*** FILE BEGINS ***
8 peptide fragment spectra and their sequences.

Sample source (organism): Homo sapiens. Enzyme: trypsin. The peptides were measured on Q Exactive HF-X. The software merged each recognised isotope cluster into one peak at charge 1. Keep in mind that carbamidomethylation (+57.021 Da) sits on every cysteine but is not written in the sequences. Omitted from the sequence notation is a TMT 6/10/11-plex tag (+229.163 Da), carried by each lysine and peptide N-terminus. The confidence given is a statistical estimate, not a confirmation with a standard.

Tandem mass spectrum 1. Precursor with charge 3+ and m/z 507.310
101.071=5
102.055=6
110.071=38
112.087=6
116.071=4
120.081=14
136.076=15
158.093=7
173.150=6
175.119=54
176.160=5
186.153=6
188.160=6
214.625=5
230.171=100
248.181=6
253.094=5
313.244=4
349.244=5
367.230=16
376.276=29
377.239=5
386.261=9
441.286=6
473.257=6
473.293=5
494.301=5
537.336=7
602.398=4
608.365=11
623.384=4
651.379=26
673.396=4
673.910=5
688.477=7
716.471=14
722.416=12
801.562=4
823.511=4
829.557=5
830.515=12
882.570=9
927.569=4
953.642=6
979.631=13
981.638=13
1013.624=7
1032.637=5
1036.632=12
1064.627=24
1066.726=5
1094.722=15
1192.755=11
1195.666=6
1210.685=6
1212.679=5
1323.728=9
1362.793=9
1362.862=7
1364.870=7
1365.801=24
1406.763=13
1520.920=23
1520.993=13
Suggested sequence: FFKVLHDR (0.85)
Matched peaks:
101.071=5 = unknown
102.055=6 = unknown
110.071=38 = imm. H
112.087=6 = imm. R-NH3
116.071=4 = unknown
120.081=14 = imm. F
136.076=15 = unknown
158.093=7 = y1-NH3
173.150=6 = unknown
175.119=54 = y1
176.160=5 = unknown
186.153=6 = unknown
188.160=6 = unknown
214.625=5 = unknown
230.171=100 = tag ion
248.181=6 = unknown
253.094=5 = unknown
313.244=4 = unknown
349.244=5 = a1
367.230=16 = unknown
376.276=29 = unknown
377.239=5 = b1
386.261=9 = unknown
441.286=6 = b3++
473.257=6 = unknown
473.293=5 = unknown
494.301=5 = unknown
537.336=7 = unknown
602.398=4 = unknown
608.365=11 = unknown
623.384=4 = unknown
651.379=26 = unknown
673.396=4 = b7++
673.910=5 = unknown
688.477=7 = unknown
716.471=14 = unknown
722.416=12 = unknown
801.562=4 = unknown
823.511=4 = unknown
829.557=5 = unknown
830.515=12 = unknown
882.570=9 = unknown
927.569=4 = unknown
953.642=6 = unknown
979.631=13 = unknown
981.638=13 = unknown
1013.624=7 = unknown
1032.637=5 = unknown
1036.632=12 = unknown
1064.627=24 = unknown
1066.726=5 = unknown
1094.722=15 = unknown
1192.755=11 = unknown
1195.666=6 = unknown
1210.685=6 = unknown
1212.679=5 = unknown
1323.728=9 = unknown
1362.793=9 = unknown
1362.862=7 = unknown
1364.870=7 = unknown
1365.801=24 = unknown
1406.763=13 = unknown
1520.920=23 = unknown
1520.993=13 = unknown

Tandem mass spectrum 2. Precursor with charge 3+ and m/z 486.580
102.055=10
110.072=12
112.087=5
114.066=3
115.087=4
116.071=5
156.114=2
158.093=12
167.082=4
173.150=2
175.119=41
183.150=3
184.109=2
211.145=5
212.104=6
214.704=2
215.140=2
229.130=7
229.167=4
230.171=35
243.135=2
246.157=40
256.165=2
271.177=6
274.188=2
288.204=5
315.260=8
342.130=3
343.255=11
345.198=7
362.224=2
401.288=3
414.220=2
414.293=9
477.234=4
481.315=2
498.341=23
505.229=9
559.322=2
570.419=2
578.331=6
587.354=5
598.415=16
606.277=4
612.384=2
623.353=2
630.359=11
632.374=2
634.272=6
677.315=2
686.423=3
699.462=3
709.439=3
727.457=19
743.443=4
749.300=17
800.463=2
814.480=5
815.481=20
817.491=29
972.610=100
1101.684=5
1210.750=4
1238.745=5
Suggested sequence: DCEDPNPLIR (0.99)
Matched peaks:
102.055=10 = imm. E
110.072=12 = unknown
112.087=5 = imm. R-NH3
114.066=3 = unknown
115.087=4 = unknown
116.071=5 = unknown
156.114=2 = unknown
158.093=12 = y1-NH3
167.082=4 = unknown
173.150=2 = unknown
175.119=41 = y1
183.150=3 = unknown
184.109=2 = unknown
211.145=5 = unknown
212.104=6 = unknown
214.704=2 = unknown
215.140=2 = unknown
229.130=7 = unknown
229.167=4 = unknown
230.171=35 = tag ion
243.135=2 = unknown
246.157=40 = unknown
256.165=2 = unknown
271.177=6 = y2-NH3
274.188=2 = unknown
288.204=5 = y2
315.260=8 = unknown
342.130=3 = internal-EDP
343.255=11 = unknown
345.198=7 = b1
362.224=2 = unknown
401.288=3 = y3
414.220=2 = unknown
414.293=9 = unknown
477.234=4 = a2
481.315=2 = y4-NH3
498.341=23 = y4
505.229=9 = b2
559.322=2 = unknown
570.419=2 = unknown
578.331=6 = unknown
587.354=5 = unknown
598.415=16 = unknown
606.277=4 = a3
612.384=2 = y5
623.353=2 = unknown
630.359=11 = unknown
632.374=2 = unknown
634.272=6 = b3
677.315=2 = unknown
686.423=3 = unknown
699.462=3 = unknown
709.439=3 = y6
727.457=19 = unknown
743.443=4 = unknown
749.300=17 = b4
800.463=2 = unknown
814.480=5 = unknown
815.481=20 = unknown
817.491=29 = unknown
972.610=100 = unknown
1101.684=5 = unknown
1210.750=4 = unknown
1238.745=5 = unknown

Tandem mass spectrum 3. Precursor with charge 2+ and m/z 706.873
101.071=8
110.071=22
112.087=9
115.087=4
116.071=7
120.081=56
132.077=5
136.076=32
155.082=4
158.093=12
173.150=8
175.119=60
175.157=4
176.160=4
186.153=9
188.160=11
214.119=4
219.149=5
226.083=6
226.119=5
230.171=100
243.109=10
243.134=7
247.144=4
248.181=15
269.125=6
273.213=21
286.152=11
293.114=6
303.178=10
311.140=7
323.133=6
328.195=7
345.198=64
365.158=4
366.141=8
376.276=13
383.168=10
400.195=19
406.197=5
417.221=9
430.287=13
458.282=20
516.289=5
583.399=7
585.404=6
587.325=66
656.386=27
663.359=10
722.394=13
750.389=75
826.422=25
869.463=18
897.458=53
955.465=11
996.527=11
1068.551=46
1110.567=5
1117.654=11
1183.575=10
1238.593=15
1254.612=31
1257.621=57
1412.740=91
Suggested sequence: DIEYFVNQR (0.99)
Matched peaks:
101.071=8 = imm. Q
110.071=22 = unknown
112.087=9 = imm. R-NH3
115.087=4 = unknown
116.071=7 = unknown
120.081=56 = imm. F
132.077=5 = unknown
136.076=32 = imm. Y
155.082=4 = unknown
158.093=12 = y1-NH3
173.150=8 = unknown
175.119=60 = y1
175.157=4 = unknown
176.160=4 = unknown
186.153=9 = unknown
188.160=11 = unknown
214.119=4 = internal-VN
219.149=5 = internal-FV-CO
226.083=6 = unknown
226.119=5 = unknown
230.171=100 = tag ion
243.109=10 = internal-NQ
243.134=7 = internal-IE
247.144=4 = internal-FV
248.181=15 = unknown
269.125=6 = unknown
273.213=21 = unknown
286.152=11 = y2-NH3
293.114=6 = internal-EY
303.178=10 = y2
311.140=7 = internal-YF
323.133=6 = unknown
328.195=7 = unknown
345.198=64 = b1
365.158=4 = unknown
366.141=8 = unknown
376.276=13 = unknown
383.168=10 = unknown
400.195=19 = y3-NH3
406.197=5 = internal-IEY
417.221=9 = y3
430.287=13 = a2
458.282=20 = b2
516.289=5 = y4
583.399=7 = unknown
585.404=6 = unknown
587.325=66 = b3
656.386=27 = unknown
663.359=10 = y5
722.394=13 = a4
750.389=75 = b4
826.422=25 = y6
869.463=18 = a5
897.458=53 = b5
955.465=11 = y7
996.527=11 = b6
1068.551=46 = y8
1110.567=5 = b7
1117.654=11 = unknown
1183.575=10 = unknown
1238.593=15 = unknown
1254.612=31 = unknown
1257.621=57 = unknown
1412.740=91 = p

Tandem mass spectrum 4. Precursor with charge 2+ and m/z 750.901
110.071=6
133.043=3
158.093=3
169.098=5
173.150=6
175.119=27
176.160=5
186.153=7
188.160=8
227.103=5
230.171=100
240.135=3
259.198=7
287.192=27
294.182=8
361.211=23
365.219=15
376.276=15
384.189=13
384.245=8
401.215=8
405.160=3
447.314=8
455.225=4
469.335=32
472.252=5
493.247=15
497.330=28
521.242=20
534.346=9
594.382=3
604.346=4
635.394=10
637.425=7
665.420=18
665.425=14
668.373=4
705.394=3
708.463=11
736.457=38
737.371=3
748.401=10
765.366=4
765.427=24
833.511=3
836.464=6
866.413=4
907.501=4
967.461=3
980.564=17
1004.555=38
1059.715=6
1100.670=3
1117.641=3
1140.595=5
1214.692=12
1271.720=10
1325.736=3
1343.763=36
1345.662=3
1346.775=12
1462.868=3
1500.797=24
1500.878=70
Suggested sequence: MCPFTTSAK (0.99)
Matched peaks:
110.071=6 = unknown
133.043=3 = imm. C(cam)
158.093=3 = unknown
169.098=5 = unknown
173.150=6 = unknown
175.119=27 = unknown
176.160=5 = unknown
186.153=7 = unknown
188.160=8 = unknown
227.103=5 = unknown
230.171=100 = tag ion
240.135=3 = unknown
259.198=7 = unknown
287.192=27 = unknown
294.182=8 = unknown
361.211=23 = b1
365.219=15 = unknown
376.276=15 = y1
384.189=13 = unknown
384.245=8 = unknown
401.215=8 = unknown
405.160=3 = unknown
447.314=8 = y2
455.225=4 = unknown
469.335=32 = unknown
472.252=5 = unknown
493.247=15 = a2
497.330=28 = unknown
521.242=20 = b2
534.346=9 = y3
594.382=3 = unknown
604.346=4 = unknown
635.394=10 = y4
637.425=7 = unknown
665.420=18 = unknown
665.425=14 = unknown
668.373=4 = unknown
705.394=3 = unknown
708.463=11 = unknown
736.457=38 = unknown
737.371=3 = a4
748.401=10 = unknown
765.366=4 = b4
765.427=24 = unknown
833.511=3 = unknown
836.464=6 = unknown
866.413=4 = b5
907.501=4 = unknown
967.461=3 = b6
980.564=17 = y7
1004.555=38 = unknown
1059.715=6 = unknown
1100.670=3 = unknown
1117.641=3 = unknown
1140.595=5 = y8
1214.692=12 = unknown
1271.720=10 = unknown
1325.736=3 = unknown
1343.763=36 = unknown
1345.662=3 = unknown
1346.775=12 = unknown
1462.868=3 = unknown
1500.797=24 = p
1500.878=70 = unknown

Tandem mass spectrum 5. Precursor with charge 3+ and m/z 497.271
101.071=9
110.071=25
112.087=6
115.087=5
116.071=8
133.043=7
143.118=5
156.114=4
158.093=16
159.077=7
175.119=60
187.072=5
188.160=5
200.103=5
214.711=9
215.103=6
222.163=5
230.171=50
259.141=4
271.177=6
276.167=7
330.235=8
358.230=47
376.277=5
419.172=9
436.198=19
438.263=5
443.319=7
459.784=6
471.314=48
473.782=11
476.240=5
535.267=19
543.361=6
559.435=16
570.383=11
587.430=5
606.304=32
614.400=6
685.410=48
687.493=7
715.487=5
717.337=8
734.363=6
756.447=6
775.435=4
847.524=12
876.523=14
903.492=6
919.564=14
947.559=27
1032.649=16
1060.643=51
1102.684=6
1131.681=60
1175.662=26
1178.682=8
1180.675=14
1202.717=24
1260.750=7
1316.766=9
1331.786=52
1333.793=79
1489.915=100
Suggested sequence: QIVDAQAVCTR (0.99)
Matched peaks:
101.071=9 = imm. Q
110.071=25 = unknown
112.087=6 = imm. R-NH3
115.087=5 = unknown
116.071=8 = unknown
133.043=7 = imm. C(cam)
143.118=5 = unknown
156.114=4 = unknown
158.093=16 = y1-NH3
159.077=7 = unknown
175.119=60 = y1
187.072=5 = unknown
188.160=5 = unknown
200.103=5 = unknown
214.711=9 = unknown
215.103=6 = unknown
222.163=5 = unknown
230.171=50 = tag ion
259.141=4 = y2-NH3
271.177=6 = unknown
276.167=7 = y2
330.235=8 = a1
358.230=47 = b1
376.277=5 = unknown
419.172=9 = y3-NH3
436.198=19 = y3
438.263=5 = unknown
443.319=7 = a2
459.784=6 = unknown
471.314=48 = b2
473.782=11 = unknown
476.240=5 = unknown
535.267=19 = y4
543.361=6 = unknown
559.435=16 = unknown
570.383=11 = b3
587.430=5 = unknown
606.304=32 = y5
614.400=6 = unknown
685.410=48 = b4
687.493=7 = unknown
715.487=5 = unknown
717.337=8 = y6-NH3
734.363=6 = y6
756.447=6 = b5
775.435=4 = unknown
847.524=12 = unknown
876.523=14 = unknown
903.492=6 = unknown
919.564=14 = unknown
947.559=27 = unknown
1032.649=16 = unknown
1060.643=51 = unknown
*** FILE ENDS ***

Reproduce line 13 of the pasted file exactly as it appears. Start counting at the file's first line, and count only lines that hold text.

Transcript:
175.119=54